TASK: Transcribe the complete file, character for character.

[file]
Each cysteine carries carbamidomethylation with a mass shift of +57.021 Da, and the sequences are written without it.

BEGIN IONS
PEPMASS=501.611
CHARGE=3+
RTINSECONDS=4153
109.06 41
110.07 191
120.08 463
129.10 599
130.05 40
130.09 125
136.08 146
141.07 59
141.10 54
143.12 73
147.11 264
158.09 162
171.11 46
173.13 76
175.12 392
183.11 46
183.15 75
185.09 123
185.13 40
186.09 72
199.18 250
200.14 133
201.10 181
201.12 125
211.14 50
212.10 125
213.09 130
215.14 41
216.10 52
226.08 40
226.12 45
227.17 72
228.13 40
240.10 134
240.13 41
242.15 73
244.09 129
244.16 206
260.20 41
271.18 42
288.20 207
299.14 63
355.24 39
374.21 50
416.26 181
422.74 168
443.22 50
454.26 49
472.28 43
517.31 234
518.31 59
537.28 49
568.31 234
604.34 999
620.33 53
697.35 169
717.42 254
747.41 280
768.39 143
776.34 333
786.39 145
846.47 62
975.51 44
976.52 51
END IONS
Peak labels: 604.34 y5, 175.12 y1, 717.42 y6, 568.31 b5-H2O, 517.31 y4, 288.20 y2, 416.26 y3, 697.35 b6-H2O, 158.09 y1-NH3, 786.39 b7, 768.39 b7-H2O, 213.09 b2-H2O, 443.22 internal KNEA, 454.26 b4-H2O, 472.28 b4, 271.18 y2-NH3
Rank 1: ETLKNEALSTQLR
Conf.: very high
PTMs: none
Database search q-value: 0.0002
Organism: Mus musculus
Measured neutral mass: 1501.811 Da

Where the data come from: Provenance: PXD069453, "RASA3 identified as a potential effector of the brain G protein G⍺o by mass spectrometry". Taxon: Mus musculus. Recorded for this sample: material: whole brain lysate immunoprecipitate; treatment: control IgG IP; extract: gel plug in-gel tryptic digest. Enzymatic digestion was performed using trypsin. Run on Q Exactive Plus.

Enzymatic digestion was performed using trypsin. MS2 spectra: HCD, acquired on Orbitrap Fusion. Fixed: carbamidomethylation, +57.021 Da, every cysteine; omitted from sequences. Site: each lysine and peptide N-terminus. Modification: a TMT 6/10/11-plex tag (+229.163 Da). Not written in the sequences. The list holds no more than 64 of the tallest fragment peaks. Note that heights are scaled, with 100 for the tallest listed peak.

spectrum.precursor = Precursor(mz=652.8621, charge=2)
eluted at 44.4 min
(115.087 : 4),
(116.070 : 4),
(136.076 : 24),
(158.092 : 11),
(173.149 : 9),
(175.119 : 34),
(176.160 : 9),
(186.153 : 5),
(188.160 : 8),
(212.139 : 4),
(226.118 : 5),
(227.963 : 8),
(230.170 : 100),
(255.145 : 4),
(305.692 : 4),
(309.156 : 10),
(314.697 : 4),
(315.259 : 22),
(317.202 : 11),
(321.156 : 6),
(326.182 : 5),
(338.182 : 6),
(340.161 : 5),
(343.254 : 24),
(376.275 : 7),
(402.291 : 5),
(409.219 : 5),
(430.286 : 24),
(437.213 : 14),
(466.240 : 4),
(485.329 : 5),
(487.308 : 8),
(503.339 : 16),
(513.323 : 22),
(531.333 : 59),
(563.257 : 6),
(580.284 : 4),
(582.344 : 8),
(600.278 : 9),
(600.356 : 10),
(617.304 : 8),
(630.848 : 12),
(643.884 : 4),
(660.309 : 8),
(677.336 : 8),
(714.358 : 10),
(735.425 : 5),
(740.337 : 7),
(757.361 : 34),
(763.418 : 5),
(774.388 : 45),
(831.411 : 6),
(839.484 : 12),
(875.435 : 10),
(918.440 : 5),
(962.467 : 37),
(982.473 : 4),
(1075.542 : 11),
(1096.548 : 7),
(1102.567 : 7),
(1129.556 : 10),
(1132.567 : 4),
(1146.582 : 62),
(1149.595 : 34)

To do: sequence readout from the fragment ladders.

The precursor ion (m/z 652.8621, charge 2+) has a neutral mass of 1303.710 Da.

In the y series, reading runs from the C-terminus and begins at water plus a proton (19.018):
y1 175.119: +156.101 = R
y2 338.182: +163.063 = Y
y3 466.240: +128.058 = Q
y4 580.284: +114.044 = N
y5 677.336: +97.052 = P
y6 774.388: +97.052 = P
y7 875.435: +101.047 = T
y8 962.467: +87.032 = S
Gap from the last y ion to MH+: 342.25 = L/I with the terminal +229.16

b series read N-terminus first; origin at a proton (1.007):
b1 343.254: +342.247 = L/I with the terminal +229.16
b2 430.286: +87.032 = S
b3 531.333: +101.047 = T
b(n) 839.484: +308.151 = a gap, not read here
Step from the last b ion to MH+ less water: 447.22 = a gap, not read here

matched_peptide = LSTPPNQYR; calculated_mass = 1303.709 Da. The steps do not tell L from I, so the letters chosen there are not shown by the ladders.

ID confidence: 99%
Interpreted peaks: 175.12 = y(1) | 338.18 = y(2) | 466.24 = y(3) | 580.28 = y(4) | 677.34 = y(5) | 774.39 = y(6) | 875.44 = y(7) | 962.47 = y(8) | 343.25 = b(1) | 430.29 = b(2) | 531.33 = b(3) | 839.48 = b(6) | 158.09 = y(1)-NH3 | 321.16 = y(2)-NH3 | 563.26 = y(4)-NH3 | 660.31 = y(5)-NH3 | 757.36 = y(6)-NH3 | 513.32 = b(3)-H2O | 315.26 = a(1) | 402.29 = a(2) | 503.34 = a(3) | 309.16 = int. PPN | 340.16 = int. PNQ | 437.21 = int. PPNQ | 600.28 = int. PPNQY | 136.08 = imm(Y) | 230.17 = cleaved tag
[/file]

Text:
Each cysteine carries carbamidomethylation with a mass shift of +57.021 Da, and the sequences are written without it.

BEGIN IONS
PEPMASS=501.611
CHARGE=3+
RTINSECONDS=4153
109.06 41
110.07 191
120.08 463
129.10 599
130.05 40
130.09 125
136.08 146
141.07 59
141.10 54
143.12 73
147.11 264
158.09 162
171.11 46
173.13 76
175.12 392
183.11 46
183.15 75
185.09 123
185.13 40
186.09 72
199.18 250
200.14 133
201.10 181
201.12 125
211.14 50
212.10 125
213.09 130
215.14 41
216.10 52
226.08 40
226.12 45
227.17 72
228.13 40
240.10 134
240.13 41
242.15 73
244.09 129
244.16 206
260.20 41
271.18 42
288.20 207
299.14 63
355.24 39
374.21 50
416.26 181
422.74 168
443.22 50
454.26 49
472.28 43
517.31 234
518.31 59
537.28 49
568.31 234
604.34 999
620.33 53
697.35 169
717.42 254
747.41 280
768.39 143
776.34 333
786.39 145
846.47 62
975.51 44
976.52 51
END IONS
Peak labels: 604.34 y5, 175.12 y1, 717.42 y6, 568.31 b5-H2O, 517.31 y4, 288.20 y2, 416.26 y3, 697.35 b6-H2O, 158.09 y1-NH3, 786.39 b7, 768.39 b7-H2O, 213.09 b2-H2O, 443.22 internal KNEA, 454.26 b4-H2O, 472.28 b4, 271.18 y2-NH3
Rank 1: ETLKNEALSTQLR
Conf.: very high
PTMs: none
Database search q-value: 0.0002
Organism: Mus musculus
Measured neutral mass: 1501.811 Da

Where the data come from: Provenance: PXD069453, "RASA3 identified as a potential effector of the brain G protein G⍺o by mass spectrometry". Taxon: Mus musculus. Recorded for this sample: material: whole brain lysate immunoprecipitate; treatment: control IgG IP; extract: gel plug in-gel tryptic digest. Enzymatic digestion was performed using trypsin. Run on Q Exactive Plus.

Enzymatic digestion was performed using trypsin. MS2 spectra: HCD, acquired on Orbitrap Fusion. Fixed: carbamidomethylation, +57.021 Da, every cysteine; omitted from sequences. Site: each lysine and peptide N-terminus. Modification: a TMT 6/10/11-plex tag (+229.163 Da). Not written in the sequences. The list holds no more than 64 of the tallest fragment peaks. Note that heights are scaled, with 100 for the tallest listed peak.

spectrum.precursor = Precursor(mz=652.8621, charge=2)
eluted at 44.4 min
(115.087 : 4),
(116.070 : 4),
(136.076 : 24),
(158.092 : 11),
(173.149 : 9),
(175.119 : 34),
(176.160 : 9),
(186.153 : 5),
(188.160 : 8),
(212.139 : 4),
(226.118 : 5),
(227.963 : 8),
(230.170 : 100),
(255.145 : 4),
(305.692 : 4),
(309.156 : 10),
(314.697 : 4),
(315.259 : 22),
(317.202 : 11),
(321.156 : 6),
(326.182 : 5),
(338.182 : 6),
(340.161 : 5),
(343.254 : 24),
(376.275 : 7),
(402.291 : 5),
(409.219 : 5),
(430.286 : 24),
(437.213 : 14),
(466.240 : 4),
(485.329 : 5),
(487.308 : 8),
(503.339 : 16),
(513.323 : 22),
(531.333 : 59),
(563.257 : 6),
(580.284 : 4),
(582.344 : 8),
(600.278 : 9),
(600.356 : 10),
(617.304 : 8),
(630.848 : 12),
(643.884 : 4),
(660.309 : 8),
(677.336 : 8),
(714.358 : 10),
(735.425 : 5),
(740.337 : 7),
(757.361 : 34),
(763.418 : 5),
(774.388 : 45),
(831.411 : 6),
(839.484 : 12),
(875.435 : 10),
(918.440 : 5),
(962.467 : 37),
(982.473 : 4),
(1075.542 : 11),
(1096.548 : 7),
(1102.567 : 7),
(1129.556 : 10),
(1132.567 : 4),
(1146.582 : 62),
(1149.595 : 34)

To do: sequence readout from the fragment ladders.

The precursor ion (m/z 652.8621, charge 2+) has a neutral mass of 1303.710 Da.

In the y series, reading runs from the C-terminus and begins at water plus a proton (19.018):
y1 175.119: +156.101 = R
y2 338.182: +163.063 = Y
y3 466.240: +128.058 = Q
y4 580.284: +114.044 = N
y5 677.336: +97.052 = P
y6 774.388: +97.052 = P
y7 875.435: +101.047 = T
y8 962.467: +87.032 = S
Gap from the last y ion to MH+: 342.25 = L/I with the terminal +229.16

b series read N-terminus first; origin at a proton (1.007):
b1 343.254: +342.247 = L/I with the terminal +229.16
b2 430.286: +87.032 = S
b3 531.333: +101.047 = T
b(n) 839.484: +308.151 = a gap, not read here
Step from the last b ion to MH+ less water: 447.22 = a gap, not read here

matched_peptide = LSTPPNQYR; calculated_mass = 1303.709 Da. The steps do not tell L from I, so the letters chosen there are not shown by the ladders.

ID confidence: 99%
Interpreted peaks: 175.12 = y(1) | 338.18 = y(2) | 466.24 = y(3) | 580.28 = y(4) | 677.34 = y(5) | 774.39 = y(6) | 875.44 = y(7) | 962.47 = y(8) | 343.25 = b(1) | 430.29 = b(2) | 531.33 = b(3) | 839.48 = b(6) | 158.09 = y(1)-NH3 | 321.16 = y(2)-NH3 | 563.26 = y(4)-NH3 | 660.31 = y(5)-NH3 | 757.36 = y(6)-NH3 | 513.32 = b(3)-H2O | 315.26 = a(1) | 402.29 = a(2) | 503.34 = a(3) | 309.16 = int. PPN | 340.16 = int. PNQ | 437.21 = int. PPNQ | 600.28 = int. PPNQY | 136.08 = imm(Y) | 230.17 = cleaved tag